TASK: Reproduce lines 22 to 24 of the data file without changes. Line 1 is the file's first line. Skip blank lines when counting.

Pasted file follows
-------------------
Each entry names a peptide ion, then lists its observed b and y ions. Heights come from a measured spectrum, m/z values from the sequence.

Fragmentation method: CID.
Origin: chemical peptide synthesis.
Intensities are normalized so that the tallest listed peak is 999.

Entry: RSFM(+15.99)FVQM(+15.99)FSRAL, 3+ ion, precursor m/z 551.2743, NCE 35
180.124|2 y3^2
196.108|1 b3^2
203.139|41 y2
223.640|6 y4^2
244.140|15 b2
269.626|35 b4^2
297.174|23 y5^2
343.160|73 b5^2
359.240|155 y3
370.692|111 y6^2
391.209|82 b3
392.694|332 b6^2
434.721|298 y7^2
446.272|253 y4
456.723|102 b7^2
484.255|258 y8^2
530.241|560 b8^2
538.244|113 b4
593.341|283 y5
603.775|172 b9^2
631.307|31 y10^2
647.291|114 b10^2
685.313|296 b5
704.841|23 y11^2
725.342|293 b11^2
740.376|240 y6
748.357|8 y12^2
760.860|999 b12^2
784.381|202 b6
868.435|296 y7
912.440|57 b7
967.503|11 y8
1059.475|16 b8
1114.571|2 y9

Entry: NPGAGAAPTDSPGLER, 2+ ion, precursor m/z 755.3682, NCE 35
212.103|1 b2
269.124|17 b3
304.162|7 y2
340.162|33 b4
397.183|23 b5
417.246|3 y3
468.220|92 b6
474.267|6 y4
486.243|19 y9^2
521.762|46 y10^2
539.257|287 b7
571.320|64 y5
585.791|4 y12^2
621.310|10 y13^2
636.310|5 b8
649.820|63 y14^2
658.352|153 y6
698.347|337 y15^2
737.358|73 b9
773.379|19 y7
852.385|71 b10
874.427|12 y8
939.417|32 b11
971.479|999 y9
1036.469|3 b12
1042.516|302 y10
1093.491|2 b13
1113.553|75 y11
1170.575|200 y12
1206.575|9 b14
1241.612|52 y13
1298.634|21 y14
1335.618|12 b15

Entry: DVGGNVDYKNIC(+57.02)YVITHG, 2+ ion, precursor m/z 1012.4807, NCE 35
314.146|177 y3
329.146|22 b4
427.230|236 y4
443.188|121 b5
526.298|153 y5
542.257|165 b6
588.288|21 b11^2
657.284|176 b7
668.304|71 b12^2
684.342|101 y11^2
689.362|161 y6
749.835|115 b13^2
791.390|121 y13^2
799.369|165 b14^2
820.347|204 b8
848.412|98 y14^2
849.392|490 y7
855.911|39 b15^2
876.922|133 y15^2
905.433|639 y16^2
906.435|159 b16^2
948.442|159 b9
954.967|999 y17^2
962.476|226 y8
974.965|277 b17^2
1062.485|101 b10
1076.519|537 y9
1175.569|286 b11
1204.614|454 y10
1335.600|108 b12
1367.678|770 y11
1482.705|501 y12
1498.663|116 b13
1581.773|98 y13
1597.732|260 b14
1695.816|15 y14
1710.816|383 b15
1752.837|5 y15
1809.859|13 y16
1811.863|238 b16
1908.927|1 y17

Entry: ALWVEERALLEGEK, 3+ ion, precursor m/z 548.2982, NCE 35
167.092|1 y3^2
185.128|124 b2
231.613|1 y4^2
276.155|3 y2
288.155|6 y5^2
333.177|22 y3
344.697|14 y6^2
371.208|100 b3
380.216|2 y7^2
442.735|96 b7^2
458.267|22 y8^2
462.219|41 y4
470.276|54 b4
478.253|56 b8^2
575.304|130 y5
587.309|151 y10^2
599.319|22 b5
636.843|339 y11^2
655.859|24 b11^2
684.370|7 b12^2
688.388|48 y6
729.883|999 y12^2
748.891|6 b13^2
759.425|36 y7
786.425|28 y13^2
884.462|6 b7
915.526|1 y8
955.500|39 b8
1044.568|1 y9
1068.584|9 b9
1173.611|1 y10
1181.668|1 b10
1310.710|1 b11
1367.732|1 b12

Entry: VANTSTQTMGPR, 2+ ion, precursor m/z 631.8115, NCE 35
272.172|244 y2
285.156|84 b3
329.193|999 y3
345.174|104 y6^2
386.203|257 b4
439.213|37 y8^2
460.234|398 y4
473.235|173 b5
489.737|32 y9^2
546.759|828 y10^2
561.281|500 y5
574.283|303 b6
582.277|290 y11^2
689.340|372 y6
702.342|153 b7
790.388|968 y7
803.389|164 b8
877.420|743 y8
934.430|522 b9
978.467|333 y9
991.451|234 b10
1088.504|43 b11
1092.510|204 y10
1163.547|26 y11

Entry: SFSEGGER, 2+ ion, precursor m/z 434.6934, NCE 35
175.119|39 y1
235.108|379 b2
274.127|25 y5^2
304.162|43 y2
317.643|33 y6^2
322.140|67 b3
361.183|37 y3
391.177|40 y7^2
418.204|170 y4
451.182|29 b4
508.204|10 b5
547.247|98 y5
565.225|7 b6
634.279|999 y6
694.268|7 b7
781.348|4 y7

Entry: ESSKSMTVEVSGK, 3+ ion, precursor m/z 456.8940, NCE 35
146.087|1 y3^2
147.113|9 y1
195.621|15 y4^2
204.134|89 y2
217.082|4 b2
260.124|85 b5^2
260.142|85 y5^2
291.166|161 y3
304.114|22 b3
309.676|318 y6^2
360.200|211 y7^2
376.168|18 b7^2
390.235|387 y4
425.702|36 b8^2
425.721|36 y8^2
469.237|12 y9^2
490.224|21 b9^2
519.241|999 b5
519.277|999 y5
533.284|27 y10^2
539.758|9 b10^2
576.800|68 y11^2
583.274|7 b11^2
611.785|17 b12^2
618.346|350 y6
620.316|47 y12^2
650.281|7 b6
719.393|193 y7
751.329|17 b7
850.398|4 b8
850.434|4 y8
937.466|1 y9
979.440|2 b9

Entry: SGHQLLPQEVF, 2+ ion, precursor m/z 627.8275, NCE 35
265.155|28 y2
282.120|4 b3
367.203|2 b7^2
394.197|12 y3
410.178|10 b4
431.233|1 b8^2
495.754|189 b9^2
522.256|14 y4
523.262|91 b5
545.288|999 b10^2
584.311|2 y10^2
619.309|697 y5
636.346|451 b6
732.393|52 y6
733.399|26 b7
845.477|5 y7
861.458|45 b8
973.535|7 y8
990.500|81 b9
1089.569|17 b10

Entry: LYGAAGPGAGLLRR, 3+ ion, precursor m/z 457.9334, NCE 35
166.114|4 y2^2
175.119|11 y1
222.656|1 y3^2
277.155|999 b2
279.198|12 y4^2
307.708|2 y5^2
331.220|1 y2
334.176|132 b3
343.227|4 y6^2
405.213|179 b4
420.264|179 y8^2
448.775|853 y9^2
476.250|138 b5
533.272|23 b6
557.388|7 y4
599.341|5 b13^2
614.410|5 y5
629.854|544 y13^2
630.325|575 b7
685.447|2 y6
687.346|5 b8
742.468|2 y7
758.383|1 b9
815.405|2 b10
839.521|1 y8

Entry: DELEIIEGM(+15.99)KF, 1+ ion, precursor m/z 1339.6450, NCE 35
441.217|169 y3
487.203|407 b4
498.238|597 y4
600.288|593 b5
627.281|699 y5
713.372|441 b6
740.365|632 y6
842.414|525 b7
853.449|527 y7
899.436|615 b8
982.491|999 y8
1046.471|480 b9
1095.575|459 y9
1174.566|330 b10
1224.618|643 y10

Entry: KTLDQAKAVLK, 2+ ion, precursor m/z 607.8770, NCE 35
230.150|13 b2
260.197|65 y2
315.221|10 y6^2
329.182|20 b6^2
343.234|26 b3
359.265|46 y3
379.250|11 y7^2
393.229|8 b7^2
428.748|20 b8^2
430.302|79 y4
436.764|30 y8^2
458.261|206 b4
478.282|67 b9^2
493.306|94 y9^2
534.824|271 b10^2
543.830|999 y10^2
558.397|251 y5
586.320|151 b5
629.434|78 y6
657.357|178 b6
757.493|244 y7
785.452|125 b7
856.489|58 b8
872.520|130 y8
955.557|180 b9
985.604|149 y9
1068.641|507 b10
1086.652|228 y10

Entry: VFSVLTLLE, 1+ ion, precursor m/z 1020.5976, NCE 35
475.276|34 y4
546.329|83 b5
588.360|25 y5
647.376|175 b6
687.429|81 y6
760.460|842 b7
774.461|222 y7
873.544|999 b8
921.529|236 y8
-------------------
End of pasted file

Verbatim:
530.241|560 b8^2
538.244|113 b4
593.341|283 y5